Marketing isn't just about responding to demand, the 'best' marketing is about creating demand. Segmentation is one way to do that, in this case by creating products for the part of the market buying for boys and the part buying for girls (or creating that perception at least). This means that parents are much less likely to pass toys down within families, and friends and family more likely to pick up the girl/boy toy because it's easier.

The consequence of this is that the volume of gender specific toys that the average child gets its likely to be much higher. So far fewer girls will get sciency type stuff, and far fewer boys will have creative stuff, and in general neither girls nor boys will have much that hasn't been genderised. Even previously gender neutral toys like lego have done this, and it's even more insidious because not only are the lines aimed at girls in pastel shades but they are also less complex than the standard kits. This is now creeping into adult marketing too - see all the crappy pink tools you can now buy in hardware stores.

Boomerwang Sat 01-Dec-12 06:09:29

Ugh. Skipped most of the thread after the crap about gender stereotyping.

I would think it was odd, yes. It's clearly a girly card. I'd clear up any doubt about your child's gender and expect something more appropriate next year.

The only confused children out there are the ones who aren't reassured about their identity and that's unfair and in some cases detrimental.

HalloweenNameChange Sat 01-Dec-12 04:24:07

Obstreperous - would you do this regardless of the child's likes and interests?

Hulababy why would you assume that a baby's gender would determine whether they would like a card? Do you assume 2 year old baby girls are more likely to like butterfly than boys? If the people who sent the card don't know the child well why should they send a traditional boys card? WHy should they assume the baby will enjoy it more because it follws gender stereotyping?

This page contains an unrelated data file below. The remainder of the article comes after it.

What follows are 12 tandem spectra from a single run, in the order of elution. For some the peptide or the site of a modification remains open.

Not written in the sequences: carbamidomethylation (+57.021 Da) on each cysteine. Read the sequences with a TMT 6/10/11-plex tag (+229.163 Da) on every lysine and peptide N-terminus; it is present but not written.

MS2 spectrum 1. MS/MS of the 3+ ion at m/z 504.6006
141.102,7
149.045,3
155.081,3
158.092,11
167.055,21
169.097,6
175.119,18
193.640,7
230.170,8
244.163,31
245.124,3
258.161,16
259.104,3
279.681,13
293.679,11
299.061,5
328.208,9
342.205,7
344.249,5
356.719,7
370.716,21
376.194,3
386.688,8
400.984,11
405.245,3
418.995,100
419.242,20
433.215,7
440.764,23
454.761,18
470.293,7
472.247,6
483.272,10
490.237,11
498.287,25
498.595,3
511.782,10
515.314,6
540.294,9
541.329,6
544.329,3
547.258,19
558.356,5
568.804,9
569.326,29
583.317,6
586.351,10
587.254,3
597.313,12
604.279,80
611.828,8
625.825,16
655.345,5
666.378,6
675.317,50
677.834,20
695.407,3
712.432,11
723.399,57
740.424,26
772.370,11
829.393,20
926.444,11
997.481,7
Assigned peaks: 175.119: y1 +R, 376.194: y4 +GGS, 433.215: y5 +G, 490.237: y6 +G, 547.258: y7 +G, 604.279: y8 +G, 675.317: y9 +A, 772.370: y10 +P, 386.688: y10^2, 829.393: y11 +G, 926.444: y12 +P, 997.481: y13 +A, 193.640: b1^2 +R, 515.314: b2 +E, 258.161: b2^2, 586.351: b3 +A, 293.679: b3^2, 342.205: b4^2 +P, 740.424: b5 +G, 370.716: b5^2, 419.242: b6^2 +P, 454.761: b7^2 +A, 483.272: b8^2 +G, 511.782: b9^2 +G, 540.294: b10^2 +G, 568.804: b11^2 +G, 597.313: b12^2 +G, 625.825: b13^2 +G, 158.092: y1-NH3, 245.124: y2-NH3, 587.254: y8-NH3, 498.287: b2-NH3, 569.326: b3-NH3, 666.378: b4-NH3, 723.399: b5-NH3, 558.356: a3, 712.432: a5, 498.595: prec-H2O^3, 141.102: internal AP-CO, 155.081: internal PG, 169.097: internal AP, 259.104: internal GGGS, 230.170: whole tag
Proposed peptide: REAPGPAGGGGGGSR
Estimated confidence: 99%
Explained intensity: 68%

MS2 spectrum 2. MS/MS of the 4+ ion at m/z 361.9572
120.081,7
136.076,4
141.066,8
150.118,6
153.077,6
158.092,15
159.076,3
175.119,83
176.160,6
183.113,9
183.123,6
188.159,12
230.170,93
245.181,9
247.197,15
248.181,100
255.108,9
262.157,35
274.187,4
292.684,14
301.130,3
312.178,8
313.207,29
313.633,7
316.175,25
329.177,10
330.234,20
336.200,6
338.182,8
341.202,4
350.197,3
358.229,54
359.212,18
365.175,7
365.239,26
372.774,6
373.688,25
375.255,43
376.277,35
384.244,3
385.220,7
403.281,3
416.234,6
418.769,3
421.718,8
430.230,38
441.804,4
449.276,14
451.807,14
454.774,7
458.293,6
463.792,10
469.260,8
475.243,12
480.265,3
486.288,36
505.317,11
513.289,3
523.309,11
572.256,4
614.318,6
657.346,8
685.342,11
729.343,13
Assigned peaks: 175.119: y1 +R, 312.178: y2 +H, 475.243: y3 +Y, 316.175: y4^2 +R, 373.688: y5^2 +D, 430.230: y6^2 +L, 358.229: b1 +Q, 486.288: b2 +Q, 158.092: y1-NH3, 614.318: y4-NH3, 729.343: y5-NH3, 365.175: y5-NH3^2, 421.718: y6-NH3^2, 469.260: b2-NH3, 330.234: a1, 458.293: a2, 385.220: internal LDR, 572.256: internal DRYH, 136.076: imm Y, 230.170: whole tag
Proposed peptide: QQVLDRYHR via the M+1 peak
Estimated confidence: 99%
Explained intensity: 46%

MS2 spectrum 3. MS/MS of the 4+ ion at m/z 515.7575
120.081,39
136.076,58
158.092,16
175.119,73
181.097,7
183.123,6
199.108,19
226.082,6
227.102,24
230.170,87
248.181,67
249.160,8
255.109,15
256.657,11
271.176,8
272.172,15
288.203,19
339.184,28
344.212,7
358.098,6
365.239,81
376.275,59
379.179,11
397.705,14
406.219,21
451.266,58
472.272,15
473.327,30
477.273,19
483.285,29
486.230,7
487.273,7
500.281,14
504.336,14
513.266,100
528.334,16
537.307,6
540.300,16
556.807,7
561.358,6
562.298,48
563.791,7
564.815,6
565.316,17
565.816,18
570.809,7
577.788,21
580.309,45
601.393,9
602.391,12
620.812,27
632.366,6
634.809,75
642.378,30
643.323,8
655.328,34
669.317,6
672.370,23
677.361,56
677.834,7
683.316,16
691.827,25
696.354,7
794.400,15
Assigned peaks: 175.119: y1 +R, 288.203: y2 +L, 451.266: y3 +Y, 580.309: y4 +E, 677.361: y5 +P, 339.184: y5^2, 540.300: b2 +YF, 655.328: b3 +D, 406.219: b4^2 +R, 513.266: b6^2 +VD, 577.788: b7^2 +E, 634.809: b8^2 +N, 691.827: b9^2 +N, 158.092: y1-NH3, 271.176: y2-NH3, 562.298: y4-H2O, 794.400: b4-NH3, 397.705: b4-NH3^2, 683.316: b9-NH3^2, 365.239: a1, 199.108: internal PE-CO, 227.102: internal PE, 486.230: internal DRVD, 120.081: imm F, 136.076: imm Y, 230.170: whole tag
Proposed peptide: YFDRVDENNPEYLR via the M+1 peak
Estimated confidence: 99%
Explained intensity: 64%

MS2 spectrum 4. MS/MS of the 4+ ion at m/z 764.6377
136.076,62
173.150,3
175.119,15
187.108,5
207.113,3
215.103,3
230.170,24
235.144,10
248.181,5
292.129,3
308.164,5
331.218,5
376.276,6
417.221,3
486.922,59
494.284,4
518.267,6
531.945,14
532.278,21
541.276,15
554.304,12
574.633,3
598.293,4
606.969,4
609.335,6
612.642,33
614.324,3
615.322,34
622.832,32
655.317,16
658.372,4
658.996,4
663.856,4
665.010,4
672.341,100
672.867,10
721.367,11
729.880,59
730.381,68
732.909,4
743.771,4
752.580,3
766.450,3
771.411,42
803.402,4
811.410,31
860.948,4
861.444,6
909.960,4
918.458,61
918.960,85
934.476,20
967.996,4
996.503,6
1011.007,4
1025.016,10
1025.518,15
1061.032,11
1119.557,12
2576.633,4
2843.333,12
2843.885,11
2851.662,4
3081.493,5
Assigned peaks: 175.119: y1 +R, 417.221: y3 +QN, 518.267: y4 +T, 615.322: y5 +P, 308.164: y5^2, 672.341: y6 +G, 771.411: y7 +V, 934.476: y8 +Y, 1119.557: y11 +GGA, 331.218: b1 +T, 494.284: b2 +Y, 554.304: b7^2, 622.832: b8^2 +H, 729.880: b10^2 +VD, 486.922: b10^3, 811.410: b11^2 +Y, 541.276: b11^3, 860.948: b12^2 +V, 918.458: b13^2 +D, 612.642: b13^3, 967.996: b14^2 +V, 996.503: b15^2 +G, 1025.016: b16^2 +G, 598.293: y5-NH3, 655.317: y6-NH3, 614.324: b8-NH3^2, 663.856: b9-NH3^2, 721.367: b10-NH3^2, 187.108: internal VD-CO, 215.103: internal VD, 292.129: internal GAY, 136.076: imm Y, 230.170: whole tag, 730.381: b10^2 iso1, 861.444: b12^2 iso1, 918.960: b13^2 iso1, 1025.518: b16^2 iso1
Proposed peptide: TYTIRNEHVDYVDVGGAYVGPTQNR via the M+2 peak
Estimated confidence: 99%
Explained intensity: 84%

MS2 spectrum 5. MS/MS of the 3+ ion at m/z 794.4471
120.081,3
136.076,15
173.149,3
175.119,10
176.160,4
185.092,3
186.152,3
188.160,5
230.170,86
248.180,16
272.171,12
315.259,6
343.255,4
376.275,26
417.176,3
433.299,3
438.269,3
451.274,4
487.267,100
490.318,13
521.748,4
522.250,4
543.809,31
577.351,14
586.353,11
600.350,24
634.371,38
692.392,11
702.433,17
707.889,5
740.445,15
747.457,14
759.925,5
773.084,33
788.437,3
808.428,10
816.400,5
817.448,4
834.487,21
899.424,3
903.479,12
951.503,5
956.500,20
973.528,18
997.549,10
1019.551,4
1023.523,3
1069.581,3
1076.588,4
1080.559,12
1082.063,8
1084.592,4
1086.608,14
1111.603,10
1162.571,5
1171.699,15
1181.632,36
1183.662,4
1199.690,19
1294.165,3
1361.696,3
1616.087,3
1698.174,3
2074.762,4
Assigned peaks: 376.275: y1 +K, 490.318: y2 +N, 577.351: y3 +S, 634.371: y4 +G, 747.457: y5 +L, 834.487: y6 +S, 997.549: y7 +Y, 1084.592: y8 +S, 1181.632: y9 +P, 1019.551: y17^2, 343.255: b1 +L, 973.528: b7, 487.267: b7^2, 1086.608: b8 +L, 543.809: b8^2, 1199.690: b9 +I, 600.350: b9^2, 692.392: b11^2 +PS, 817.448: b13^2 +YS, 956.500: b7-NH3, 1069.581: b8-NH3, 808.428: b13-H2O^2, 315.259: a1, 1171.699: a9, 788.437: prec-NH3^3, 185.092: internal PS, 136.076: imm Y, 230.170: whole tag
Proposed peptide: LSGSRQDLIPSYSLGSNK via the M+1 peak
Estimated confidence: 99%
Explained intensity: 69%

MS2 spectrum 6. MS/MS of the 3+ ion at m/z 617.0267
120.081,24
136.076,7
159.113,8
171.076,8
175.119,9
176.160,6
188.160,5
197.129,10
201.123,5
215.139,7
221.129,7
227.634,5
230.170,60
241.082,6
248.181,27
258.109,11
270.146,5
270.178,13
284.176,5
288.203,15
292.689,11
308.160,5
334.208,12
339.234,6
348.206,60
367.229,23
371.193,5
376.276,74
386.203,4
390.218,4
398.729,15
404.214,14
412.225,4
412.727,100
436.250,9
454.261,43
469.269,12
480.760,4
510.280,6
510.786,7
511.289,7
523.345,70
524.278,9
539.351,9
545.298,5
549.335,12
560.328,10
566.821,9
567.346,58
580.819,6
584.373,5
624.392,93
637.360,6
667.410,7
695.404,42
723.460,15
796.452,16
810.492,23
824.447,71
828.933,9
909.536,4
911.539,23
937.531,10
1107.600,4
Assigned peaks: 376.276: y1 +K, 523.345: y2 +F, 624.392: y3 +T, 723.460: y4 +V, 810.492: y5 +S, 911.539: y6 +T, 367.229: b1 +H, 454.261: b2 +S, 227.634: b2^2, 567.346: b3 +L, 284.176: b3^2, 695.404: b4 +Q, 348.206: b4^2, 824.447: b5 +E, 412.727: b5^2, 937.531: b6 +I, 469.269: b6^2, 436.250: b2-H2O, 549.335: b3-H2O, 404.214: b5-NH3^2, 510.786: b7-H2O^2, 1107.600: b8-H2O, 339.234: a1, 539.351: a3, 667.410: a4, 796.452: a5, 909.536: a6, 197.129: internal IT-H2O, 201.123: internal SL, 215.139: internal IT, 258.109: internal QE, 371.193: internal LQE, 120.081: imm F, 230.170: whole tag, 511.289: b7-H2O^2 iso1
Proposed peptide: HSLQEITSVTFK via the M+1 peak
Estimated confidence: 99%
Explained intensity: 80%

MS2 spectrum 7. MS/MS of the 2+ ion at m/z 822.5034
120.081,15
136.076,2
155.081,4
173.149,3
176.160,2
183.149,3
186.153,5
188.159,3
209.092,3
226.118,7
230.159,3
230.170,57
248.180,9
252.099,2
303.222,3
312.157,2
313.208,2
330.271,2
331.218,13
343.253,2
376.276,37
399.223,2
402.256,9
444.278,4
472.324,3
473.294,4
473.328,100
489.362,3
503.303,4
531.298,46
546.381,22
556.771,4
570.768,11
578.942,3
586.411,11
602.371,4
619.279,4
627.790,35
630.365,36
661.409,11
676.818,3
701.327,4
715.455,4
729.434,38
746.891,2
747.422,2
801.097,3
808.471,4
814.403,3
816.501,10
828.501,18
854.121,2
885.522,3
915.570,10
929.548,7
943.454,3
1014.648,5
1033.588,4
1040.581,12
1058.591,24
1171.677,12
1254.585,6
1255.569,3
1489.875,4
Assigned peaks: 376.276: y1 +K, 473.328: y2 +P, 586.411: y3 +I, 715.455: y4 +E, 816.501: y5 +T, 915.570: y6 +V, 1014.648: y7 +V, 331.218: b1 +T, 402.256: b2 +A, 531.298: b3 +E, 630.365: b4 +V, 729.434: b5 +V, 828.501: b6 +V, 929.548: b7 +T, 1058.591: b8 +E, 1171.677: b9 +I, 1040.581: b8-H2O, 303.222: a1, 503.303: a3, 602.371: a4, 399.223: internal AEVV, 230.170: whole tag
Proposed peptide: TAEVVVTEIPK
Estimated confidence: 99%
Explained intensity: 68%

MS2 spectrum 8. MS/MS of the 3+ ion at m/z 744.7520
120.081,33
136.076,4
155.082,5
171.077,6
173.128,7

HalloweenNameChange Sat 01-Dec-12 04:04:24

He is 2 he doesn't care.

He is 2, if he knows what a butterfly- he probably likes them.

Someone actually cared enough to send your son a card.

mathanxiety Sat 01-Dec-12 03:38:11

Was it my mum who sent the card? She has consistently got age and gender wrong on cards since DD1 was a baby, so 22 years now.. The DCs treasure her cards.

The problem is she doesn't like to wear her glasses if she thinks someone would see her, and for some reason is blind to many aspects of popular culture so the pink/blue thing doesn't mean anything to her (also she can never tell when someone sitting beside her on a park bench is out of their head on turpentine, etc).

Obstreperous Sat 01-Dec-12 02:00:23

Yes threesocks, I do it so it's all about me. I also climb into the ballpit at soft play parties and push in front of the birthday girl/boy to blow their candles out grin.

I do buy to interest if I can identify one (they're all only 2-3). I bought my DS an owl card because he loves them. It was pink - they don't actually seem to do owl cards in other colours.

AlexReidsLonelyThisChristmas Sat 01-Dec-12 01:11:06

I had Meccano and all that jazz and I was shit at physics. I was never allowed a Chemistry Set yet loved it and got me an A.

My younger sister grew up on a diet of Barbie, Polly Pocket, Littlest Pet Shop and the rest and will be taking Physics and Maths for A level. She got all the brains and I got all the stumpiness. grin

CaseyShraeger Sat 01-Dec-12 01:08:05

DD1 (4.5) likes football and Ben 10 and Doctor Who. But she's aware at some level that she's "supposed" to like pink and purple. She says "I like red and blue and yelliw and grey; all the colours except pink and purple". I don't think she has anything against the colours but she dorsn't seem to think she can resist the hyper-girly mindset without rejecting the colours too.

DD2 (21 months) doesn't have much hair. If she's not wearing (effectively) a flashing neon sign that says "Hello, I am a girl" then strangers tend to assume she's a boy rather than a girl. And the comments she gets as a "boy" are identifiably different from those she gets as a girl. Can that really have no impact? Well, in DD2's case quite possibly as she also has a hearing impairment and can't hear what people are saying, but more generally? (ooh, there's an interesting research subject there, on gender stereotyping in hearing-impaired vs. non-hearing-impaired children).

SomersetONeil Sat 01-Dec-12 00:52:14

"If you are talking about the wider issue of why girls don't choose to do physics that's a massively different issue and I'd be more than happy to engage in polite discourse about it."

No, it's not a massively different issue; it is the issue being discussed. No-one is saying girls can't do physics; of course they can. But they don't tend to, do they?

Why is that?

coff33pot Sat 01-Dec-12 00:45:30

Mine wore a tweeeeeed jacket and horn rimmed glasses lol he was the one that taught me the law of gravity by kicking the stool out from under me grin